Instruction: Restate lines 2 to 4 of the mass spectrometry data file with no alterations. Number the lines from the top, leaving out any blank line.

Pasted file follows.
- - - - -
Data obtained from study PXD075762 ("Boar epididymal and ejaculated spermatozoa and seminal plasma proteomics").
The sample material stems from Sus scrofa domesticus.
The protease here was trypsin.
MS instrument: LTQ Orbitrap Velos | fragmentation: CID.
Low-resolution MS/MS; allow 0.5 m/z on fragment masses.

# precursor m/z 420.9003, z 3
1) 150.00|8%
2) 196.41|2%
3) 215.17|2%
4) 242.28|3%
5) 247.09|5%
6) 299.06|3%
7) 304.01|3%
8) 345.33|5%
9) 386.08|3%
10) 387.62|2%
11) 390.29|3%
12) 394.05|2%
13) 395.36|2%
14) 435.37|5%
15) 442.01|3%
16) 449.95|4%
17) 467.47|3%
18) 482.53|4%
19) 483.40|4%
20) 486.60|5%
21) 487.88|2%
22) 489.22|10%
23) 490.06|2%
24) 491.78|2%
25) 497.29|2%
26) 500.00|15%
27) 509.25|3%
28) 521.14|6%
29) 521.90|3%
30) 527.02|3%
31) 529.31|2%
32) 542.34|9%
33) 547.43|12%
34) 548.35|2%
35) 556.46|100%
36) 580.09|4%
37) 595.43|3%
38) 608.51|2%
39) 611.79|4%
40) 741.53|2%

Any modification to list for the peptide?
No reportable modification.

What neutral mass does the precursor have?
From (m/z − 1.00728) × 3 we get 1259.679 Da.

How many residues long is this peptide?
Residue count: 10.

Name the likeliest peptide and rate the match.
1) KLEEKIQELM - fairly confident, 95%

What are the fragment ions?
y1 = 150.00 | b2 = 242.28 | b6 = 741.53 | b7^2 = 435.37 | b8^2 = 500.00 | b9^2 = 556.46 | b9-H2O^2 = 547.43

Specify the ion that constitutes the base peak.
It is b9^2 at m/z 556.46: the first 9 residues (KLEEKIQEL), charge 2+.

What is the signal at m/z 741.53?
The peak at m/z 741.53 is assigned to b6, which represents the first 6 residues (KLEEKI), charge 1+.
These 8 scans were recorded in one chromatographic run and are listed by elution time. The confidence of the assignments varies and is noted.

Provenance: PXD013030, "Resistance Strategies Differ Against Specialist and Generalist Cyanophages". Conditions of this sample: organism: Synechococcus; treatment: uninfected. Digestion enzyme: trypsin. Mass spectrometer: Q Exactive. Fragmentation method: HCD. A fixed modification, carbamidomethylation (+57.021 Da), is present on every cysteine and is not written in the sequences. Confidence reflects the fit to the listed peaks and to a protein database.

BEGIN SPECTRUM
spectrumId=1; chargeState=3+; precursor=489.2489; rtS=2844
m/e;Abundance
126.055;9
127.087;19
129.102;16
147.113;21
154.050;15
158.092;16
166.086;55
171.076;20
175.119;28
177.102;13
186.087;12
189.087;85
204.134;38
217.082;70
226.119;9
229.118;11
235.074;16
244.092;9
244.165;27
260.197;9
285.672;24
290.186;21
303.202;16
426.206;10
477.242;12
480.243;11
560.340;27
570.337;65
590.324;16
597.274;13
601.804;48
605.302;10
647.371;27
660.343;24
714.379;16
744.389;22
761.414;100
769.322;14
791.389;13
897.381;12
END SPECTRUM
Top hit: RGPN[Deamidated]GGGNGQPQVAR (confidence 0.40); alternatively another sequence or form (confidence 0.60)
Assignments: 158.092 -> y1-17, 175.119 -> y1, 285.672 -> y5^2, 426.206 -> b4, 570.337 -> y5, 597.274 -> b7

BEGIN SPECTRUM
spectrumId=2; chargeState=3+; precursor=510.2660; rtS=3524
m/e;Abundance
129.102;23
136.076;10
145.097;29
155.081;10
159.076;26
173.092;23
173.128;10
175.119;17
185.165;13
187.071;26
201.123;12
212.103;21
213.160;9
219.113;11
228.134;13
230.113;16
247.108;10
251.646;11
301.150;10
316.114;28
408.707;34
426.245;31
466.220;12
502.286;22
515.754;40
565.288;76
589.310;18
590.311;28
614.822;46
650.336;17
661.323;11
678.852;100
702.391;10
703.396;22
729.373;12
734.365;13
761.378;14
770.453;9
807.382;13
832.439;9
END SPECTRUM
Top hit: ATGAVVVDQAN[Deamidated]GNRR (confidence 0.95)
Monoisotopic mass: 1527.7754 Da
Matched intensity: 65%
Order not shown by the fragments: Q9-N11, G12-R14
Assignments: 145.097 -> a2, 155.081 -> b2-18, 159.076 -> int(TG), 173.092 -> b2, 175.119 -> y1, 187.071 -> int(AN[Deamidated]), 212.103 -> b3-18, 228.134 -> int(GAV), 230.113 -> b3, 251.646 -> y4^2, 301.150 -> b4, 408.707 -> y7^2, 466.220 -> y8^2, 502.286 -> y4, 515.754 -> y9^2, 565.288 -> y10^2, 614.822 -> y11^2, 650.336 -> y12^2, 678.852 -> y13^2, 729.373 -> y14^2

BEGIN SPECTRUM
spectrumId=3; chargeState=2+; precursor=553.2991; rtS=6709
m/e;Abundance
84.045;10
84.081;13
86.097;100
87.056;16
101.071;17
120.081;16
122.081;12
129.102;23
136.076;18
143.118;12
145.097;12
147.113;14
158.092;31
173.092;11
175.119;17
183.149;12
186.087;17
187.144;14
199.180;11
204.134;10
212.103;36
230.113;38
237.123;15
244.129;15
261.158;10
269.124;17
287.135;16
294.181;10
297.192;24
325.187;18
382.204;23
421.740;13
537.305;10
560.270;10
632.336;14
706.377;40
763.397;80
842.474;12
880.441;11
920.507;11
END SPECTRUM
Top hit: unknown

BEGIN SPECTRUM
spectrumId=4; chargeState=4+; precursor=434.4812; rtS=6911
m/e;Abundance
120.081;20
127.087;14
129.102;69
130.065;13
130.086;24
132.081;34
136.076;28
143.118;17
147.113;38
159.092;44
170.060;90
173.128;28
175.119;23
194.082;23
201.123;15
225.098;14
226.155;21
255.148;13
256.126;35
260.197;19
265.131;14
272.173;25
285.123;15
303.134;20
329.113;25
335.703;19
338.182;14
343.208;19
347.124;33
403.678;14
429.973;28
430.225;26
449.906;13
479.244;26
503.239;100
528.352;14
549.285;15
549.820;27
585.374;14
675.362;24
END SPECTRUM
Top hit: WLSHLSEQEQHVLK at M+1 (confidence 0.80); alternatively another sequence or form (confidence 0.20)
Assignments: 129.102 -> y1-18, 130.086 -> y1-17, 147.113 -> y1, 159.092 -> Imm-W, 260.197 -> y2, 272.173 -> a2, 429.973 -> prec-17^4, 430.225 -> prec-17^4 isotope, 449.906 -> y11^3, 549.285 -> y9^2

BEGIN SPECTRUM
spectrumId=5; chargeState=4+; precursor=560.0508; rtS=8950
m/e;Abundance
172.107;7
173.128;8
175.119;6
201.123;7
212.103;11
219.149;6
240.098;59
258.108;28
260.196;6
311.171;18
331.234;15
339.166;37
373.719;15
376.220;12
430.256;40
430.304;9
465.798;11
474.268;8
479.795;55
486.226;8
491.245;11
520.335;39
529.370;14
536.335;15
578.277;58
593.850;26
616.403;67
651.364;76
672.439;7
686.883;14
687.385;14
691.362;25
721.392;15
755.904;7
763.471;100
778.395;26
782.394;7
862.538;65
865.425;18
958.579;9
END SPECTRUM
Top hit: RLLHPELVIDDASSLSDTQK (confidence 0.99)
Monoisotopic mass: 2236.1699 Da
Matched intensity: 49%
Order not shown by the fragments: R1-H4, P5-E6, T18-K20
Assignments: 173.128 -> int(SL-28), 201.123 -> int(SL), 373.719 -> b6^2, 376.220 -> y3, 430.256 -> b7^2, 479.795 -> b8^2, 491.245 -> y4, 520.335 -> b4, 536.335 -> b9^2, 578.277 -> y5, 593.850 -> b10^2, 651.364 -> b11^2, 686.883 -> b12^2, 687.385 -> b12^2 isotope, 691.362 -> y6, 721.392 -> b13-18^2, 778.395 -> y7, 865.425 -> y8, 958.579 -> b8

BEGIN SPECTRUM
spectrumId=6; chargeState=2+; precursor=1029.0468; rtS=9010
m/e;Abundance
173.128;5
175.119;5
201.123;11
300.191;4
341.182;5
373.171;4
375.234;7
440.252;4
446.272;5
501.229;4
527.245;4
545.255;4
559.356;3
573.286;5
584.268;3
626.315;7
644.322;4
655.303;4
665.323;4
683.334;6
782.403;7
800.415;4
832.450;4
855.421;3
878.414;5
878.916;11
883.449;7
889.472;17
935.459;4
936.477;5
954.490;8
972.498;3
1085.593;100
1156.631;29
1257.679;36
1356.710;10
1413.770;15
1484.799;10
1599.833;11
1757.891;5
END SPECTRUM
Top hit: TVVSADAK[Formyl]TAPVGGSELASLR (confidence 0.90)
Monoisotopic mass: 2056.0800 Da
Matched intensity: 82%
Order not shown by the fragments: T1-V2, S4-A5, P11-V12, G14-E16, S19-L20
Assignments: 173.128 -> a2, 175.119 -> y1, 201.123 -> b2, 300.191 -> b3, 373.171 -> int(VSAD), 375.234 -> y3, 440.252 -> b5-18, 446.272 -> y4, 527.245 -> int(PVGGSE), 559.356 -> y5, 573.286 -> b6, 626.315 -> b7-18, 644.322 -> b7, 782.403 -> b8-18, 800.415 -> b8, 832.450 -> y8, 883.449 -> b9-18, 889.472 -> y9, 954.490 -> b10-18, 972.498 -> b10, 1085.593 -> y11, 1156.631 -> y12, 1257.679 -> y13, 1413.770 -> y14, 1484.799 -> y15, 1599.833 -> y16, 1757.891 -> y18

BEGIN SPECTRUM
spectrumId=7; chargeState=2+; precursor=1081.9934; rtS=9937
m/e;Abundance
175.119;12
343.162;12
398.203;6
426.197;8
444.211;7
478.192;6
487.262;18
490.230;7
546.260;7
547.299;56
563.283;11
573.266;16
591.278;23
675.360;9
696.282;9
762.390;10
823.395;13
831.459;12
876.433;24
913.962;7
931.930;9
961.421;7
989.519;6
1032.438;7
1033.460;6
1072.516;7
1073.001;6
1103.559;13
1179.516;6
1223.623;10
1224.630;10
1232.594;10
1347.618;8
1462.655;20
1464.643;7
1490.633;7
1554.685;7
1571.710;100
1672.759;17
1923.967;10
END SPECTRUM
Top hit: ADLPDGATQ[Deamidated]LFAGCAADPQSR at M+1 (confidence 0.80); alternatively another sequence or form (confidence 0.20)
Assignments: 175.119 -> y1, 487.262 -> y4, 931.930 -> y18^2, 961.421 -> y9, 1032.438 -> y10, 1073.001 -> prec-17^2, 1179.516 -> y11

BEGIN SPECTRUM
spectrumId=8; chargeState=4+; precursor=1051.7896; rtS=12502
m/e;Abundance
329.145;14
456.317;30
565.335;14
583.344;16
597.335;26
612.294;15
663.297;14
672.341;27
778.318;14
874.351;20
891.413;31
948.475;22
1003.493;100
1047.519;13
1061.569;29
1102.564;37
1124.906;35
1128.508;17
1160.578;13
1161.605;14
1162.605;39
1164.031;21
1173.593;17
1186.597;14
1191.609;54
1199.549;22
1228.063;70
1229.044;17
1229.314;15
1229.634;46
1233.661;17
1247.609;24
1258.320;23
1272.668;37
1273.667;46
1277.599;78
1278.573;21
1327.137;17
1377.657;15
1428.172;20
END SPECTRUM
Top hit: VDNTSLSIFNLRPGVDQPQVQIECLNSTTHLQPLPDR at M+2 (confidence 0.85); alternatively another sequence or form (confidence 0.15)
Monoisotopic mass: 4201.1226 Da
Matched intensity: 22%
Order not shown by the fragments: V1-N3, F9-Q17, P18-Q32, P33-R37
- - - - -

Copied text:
The sample material stems from Sus scrofa domesticus.
The protease here was trypsin.
MS instrument: LTQ Orbitrap Velos | fragmentation: CID.